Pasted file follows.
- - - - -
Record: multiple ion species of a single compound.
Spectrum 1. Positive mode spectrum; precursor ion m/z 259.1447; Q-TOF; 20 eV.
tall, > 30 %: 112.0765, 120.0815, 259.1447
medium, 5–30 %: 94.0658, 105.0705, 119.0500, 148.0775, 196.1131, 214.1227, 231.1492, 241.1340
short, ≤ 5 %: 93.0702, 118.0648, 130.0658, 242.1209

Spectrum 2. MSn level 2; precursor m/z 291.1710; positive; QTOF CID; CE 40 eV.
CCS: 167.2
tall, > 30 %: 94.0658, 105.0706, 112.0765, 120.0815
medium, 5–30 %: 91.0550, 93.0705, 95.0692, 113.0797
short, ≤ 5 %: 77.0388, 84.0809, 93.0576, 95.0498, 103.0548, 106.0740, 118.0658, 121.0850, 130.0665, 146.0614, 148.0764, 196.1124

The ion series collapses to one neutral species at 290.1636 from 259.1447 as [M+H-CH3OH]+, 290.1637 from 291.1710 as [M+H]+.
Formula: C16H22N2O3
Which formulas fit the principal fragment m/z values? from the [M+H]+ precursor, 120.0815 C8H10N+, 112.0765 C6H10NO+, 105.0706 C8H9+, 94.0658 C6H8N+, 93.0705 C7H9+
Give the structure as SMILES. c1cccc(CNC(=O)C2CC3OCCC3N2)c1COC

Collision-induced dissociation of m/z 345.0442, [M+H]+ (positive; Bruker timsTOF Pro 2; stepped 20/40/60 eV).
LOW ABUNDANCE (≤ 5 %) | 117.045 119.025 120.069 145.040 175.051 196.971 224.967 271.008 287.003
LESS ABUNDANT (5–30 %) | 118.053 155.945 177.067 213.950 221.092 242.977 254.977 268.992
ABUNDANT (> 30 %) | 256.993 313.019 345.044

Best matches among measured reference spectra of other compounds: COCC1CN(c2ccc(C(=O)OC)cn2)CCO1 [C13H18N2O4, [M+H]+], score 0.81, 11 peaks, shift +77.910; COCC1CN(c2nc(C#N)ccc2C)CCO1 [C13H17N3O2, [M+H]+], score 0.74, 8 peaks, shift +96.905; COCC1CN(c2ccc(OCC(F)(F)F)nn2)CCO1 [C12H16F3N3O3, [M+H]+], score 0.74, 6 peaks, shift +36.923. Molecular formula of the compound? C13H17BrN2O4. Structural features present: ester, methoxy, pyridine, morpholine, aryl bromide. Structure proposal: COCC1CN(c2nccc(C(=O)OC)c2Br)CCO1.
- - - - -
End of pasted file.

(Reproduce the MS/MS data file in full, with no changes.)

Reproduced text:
Record: multiple ion species of a single compound.
Spectrum 1. Positive mode spectrum; precursor ion m/z 259.1447; Q-TOF; 20 eV.
tall, > 30 %: 112.0765, 120.0815, 259.1447
medium, 5–30 %: 94.0658, 105.0705, 119.0500, 148.0775, 196.1131, 214.1227, 231.1492, 241.1340
short, ≤ 5 %: 93.0702, 118.0648, 130.0658, 242.1209

Spectrum 2. MSn level 2; precursor m/z 291.1710; positive; QTOF CID; CE 40 eV.
CCS: 167.2
tall, > 30 %: 94.0658, 105.0706, 112.0765, 120.0815
medium, 5–30 %: 91.0550, 93.0705, 95.0692, 113.0797
short, ≤ 5 %: 77.0388, 84.0809, 93.0576, 95.0498, 103.0548, 106.0740, 118.0658, 121.0850, 130.0665, 146.0614, 148.0764, 196.1124

The ion series collapses to one neutral species at 290.1636 from 259.1447 as [M+H-CH3OH]+, 290.1637 from 291.1710 as [M+H]+.
Formula: C16H22N2O3
Which formulas fit the principal fragment m/z values? from the [M+H]+ precursor, 120.0815 C8H10N+, 112.0765 C6H10NO+, 105.0706 C8H9+, 94.0658 C6H8N+, 93.0705 C7H9+
Give the structure as SMILES. c1cccc(CNC(=O)C2CC3OCCC3N2)c1COC

Collision-induced dissociation of m/z 345.0442, [M+H]+ (positive; Bruker timsTOF Pro 2; stepped 20/40/60 eV).
LOW ABUNDANCE (≤ 5 %) | 117.045 119.025 120.069 145.040 175.051 196.971 224.967 271.008 287.003
LESS ABUNDANT (5–30 %) | 118.053 155.945 177.067 213.950 221.092 242.977 254.977 268.992
ABUNDANT (> 30 %) | 256.993 313.019 345.044

Best matches among measured reference spectra of other compounds: COCC1CN(c2ccc(C(=O)OC)cn2)CCO1 [C13H18N2O4, [M+H]+], score 0.81, 11 peaks, shift +77.910; COCC1CN(c2nc(C#N)ccc2C)CCO1 [C13H17N3O2, [M+H]+], score 0.74, 8 peaks, shift +96.905; COCC1CN(c2ccc(OCC(F)(F)F)nn2)CCO1 [C12H16F3N3O3, [M+H]+], score 0.74, 6 peaks, shift +36.923. Molecular formula of the compound? C13H17BrN2O4. Structural features present: ester, methoxy, pyridine, morpholine, aryl bromide. Structure proposal: COCC1CN(c2nccc(C(=O)OC)c2Br)CCO1.